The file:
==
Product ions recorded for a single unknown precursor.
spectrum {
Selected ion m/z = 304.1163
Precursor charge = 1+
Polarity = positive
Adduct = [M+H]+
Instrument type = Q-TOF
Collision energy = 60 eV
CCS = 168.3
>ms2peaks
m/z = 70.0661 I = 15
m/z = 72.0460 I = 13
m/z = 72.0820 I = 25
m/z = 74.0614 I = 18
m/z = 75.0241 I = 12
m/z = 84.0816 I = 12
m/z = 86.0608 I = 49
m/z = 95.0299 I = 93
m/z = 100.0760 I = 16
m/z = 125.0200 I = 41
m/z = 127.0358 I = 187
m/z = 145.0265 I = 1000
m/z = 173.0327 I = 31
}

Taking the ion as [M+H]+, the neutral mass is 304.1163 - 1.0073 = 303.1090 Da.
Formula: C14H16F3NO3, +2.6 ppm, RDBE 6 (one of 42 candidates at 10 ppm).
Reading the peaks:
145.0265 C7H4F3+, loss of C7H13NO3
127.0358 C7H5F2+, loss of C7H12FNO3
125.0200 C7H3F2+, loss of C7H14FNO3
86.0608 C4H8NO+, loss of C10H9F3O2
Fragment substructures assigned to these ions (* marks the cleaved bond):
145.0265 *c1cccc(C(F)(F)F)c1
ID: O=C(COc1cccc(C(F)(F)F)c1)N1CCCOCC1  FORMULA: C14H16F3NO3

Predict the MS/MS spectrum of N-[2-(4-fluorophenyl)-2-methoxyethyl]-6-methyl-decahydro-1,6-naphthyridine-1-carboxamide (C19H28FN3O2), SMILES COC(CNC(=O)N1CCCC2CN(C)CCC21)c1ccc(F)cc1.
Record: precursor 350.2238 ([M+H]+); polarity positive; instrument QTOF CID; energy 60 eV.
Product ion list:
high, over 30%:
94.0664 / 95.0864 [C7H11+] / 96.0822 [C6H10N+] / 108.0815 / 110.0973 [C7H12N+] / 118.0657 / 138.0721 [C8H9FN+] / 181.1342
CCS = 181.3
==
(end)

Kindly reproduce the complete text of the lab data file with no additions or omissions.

Product ions recorded for a single unknown precursor.
spectrum {
Selected ion m/z = 304.1163
Precursor charge = 1+
Polarity = positive
Adduct = [M+H]+
Instrument type = Q-TOF
Collision energy = 60 eV
CCS = 168.3
>ms2peaks
m/z = 70.0661 I = 15
m/z = 72.0460 I = 13
m/z = 72.0820 I = 25
m/z = 74.0614 I = 18
m/z = 75.0241 I = 12
m/z = 84.0816 I = 12
m/z = 86.0608 I = 49
m/z = 95.0299 I = 93
m/z = 100.0760 I = 16
m/z = 125.0200 I = 41
m/z = 127.0358 I = 187
m/z = 145.0265 I = 1000
m/z = 173.0327 I = 31
}

Taking the ion as [M+H]+, the neutral mass is 304.1163 - 1.0073 = 303.1090 Da.
Formula: C14H16F3NO3, +2.6 ppm, RDBE 6 (one of 42 candidates at 10 ppm).
Reading the peaks:
145.0265 C7H4F3+, loss of C7H13NO3
127.0358 C7H5F2+, loss of C7H12FNO3
125.0200 C7H3F2+, loss of C7H14FNO3
86.0608 C4H8NO+, loss of C10H9F3O2
Fragment substructures assigned to these ions (* marks the cleaved bond):
145.0265 *c1cccc(C(F)(F)F)c1
ID: O=C(COc1cccc(C(F)(F)F)c1)N1CCCOCC1  FORMULA: C14H16F3NO3

Predict the MS/MS spectrum of N-[2-(4-fluorophenyl)-2-methoxyethyl]-6-methyl-decahydro-1,6-naphthyridine-1-carboxamide (C19H28FN3O2), SMILES COC(CNC(=O)N1CCCC2CN(C)CCC21)c1ccc(F)cc1.
Record: precursor 350.2238 ([M+H]+); polarity positive; instrument QTOF CID; energy 60 eV.
Product ion list:
high, over 30%:
94.0664 / 95.0864 [C7H11+] / 96.0822 [C6H10N+] / 108.0815 / 110.0973 [C7H12N+] / 118.0657 / 138.0721 [C8H9FN+] / 181.1342
CCS = 181.3